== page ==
Can I Really Expect God to Protect Me?
My Bible study group assignment was to read Psalm 91 and express how it had been true in my life.
"He will rescue you from every trap and protect you from the fatal plague. For he orders his angels to protect you wherever you go. They will hold you with their hands to keep you from striking your foot on a stone." [All Scripture citations from the New Living Translation.]
At first blush it sounds really good, but that day I had to say what I really thought. Through tears I told the group, "I don't get how this is true. He did not rescue us from a fatal plague. He did not keep us from striking our feet on a stone but, in fact, allowed much worse than that."
In the year preceding we had buried my daughter, Hope, who was born with a rare metabolic disorder and had a short and difficult life. At that low point in my grief, I simply wasn't willing to gloss over the nice-sounding verse. I couldn't reconcile this passage with my experience, with reality. But I wanted to. I wanted to figure out how the scriptural promises of protection apply not only to me, but also to anyone who suffers, especially now, the thousands who have endured homelessness, disease, and death in the wake of Hurricane Katrina. I wanted to know, Can I expect God to protect me? And if not, what are these promises of protection in the Bible all about?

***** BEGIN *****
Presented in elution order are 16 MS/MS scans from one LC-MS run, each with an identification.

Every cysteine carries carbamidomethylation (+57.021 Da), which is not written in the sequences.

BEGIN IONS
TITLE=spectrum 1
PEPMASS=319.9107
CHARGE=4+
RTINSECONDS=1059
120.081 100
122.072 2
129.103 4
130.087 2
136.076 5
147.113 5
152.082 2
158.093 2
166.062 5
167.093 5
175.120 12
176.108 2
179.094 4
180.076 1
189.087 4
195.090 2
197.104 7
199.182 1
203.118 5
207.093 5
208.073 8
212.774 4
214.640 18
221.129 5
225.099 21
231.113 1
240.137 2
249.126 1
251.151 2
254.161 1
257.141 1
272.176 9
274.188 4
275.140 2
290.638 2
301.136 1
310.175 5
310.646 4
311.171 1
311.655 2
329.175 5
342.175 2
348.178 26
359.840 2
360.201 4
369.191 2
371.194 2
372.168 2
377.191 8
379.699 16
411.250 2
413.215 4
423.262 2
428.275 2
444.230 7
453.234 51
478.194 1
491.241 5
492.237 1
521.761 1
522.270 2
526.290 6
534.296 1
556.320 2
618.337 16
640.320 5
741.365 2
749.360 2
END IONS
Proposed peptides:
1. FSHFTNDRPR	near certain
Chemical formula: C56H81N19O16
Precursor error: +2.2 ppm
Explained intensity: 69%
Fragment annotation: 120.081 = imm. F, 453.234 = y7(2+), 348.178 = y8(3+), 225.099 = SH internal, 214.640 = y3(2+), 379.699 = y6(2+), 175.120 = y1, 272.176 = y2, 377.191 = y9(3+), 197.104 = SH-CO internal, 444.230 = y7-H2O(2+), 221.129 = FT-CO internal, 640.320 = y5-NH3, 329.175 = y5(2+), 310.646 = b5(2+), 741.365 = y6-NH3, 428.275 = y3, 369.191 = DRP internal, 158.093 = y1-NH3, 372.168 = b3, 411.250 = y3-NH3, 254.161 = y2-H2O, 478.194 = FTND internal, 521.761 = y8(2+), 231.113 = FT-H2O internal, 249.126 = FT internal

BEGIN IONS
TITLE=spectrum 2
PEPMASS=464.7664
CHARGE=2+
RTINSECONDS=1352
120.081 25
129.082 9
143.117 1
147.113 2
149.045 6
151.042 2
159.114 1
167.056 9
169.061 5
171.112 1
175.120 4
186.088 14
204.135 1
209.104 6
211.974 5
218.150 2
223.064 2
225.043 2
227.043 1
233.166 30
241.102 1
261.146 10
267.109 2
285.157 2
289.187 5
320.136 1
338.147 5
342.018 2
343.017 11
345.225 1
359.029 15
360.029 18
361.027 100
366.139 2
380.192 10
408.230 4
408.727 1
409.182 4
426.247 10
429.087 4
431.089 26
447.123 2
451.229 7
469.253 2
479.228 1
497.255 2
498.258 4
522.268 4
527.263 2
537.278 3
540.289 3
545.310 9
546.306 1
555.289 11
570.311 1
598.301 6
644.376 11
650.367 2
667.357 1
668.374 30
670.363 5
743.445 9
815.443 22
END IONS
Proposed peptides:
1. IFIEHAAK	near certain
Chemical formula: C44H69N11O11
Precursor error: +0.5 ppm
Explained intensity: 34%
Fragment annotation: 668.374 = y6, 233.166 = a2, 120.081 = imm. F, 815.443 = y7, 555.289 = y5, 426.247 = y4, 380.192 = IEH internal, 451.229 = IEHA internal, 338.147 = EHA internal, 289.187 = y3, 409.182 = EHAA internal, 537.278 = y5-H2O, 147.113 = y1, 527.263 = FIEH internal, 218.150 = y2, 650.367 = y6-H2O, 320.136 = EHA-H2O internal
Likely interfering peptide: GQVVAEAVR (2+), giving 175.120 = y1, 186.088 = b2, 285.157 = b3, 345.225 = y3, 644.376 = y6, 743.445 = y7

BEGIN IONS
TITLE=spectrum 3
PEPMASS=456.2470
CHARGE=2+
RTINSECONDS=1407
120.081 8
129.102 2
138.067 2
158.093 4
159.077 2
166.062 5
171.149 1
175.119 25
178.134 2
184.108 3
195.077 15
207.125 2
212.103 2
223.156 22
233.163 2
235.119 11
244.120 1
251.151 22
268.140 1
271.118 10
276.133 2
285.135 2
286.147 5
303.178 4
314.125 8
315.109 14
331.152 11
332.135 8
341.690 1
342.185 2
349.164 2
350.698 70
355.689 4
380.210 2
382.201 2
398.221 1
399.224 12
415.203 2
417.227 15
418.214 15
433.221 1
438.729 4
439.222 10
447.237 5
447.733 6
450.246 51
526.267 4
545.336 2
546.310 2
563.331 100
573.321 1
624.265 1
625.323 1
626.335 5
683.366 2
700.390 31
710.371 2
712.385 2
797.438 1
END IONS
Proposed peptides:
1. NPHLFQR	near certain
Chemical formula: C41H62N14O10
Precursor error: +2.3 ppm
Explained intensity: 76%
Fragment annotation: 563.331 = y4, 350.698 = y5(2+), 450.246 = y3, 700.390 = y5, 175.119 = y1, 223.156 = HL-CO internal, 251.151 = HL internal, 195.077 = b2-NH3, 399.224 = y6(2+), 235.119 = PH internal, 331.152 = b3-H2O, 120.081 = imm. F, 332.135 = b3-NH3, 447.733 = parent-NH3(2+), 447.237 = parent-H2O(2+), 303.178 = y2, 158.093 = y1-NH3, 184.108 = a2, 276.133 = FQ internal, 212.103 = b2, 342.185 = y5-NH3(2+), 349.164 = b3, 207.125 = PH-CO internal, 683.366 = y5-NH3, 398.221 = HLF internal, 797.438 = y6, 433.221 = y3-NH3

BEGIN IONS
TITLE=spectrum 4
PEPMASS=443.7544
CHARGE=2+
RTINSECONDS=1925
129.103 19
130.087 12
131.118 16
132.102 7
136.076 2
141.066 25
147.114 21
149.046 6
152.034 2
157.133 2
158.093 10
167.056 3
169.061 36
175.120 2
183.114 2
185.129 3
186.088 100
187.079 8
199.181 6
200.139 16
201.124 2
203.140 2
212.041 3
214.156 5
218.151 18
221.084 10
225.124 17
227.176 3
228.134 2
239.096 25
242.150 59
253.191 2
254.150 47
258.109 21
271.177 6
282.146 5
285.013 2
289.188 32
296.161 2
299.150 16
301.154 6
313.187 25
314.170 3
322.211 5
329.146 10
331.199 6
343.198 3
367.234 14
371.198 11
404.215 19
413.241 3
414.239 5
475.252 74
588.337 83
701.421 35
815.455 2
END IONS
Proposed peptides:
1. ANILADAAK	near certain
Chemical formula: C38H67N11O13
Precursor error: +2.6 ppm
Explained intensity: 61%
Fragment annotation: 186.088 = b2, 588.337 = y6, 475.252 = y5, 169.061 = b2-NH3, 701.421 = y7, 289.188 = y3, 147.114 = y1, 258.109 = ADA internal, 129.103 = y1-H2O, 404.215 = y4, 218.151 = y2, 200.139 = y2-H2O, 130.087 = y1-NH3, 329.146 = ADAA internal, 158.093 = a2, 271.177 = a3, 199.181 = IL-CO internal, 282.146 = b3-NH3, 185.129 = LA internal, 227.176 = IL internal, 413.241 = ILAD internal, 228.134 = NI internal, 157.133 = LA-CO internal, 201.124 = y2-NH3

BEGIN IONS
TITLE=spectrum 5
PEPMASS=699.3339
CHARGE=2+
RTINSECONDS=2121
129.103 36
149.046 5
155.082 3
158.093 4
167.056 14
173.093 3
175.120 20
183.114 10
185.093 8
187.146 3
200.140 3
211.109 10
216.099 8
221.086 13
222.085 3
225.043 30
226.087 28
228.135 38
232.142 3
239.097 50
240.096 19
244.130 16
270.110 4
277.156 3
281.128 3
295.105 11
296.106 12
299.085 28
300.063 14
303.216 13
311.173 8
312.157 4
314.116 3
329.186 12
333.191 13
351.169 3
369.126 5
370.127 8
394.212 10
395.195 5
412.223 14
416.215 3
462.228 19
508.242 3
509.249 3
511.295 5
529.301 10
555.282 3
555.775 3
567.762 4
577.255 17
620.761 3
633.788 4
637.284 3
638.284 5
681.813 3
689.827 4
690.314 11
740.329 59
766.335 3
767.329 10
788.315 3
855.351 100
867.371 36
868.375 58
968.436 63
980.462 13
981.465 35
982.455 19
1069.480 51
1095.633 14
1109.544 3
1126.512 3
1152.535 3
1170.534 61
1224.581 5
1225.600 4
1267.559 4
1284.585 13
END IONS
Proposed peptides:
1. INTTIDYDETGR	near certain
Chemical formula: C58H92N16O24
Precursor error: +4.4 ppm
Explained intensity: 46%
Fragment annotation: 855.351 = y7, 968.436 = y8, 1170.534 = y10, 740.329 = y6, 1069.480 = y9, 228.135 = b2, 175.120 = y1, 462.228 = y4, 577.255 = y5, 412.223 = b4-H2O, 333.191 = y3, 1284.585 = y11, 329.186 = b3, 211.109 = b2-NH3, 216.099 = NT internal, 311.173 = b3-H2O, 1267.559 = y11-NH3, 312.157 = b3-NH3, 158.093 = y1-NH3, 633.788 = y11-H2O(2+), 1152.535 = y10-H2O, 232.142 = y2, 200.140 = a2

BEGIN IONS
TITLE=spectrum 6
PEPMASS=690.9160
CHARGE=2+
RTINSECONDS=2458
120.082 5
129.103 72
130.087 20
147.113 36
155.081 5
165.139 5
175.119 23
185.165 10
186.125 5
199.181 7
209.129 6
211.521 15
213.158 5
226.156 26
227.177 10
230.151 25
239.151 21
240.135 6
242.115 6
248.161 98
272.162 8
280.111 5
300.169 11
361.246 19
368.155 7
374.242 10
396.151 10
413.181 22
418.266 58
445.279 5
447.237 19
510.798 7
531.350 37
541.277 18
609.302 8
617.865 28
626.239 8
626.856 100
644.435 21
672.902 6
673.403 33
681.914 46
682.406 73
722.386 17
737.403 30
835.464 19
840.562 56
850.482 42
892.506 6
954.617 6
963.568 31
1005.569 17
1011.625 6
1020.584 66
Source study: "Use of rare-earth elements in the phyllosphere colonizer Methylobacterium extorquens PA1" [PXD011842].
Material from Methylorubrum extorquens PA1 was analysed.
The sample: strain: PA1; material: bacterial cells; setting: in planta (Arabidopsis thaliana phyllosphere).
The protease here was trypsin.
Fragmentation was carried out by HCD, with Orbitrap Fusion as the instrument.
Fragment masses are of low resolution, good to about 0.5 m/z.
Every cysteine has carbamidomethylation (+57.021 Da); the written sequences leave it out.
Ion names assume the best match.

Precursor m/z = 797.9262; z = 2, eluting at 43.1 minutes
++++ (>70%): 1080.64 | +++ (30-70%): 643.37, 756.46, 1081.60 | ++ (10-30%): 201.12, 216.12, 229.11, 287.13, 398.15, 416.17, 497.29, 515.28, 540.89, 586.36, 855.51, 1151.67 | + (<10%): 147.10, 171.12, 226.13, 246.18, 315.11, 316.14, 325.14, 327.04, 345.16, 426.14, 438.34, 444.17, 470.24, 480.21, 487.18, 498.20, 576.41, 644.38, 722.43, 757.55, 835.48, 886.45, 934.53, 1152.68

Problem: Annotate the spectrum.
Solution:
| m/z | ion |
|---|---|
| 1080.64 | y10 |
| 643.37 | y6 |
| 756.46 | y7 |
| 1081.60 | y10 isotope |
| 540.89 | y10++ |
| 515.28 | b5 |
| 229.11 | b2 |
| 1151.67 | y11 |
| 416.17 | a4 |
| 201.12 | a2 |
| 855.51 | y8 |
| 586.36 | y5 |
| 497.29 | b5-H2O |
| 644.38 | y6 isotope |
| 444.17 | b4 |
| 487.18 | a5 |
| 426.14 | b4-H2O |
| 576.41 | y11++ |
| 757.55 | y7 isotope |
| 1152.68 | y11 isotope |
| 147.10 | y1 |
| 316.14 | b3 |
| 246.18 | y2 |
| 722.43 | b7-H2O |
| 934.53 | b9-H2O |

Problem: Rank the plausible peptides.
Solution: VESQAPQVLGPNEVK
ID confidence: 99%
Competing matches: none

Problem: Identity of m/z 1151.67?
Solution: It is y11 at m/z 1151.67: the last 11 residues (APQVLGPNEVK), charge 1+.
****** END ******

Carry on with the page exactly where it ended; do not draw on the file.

Our True Enemy
I began in the Psalms, because they are filled with requests for and proclamations of divine protection. Most of them have to do with protection from "my enemies." For example, Psalm 59:9-10 reads, "You are my strength; I wait for you to rescue me, for you, O God, are my place of safety. In his unfailing love, my God will come and help me. He will let me look down in triumph on all my enemies."
Frankly, I have often been confused. Some of the things the biblical writers ask God to do to their enemies, I wouldn't wish on anyone! A sermon I heard on Isaiah finally helped me to make sense of this. Because the children of Israel and their God-appointed leaders were God's chosen people, friends of Israel were friends of God, and enemies of Israel were enemies of God. God's enemies are those who love themselves more than God, those who reject and refuse the gift of God in his Son, Jesus. Throughout the Old Testament story of God dealing with his chosen people, God reveals his power and his will to protect his children from enemies who would seek to do them harm.
So the challenge is to figure out, Who are our enemies? When we think about enemies, we think about bosses who seem out to get us, former spouses who want to ruin us, rivals who want to defeat us, and people who have hurt us. We think of those with ideologies and agendas at cross-purposes with ours. The truth is, we are much more concerned about having God on our side to protect our own interests and reputation than we are about being on God's side, seeking after his glory and ultimate victory.
I figured out that God has not promised to protect me from everyone I might define as my enemy. But he has promised protection from my ultimate enemysinwhich, because of Christ, no longer has the power to enslave me or determine my eternal destiny. We can entrust ourselves to this just, strong God, who has gone to the lengths of the Cross to protect us from any enemy that seeks to alienate us from himself.
My problem is not so much a lack of protection from God. My more significant problem is that I'm sleeping with the enemy, justifying and enjoying my sin when all along he offers me protection from its damning power.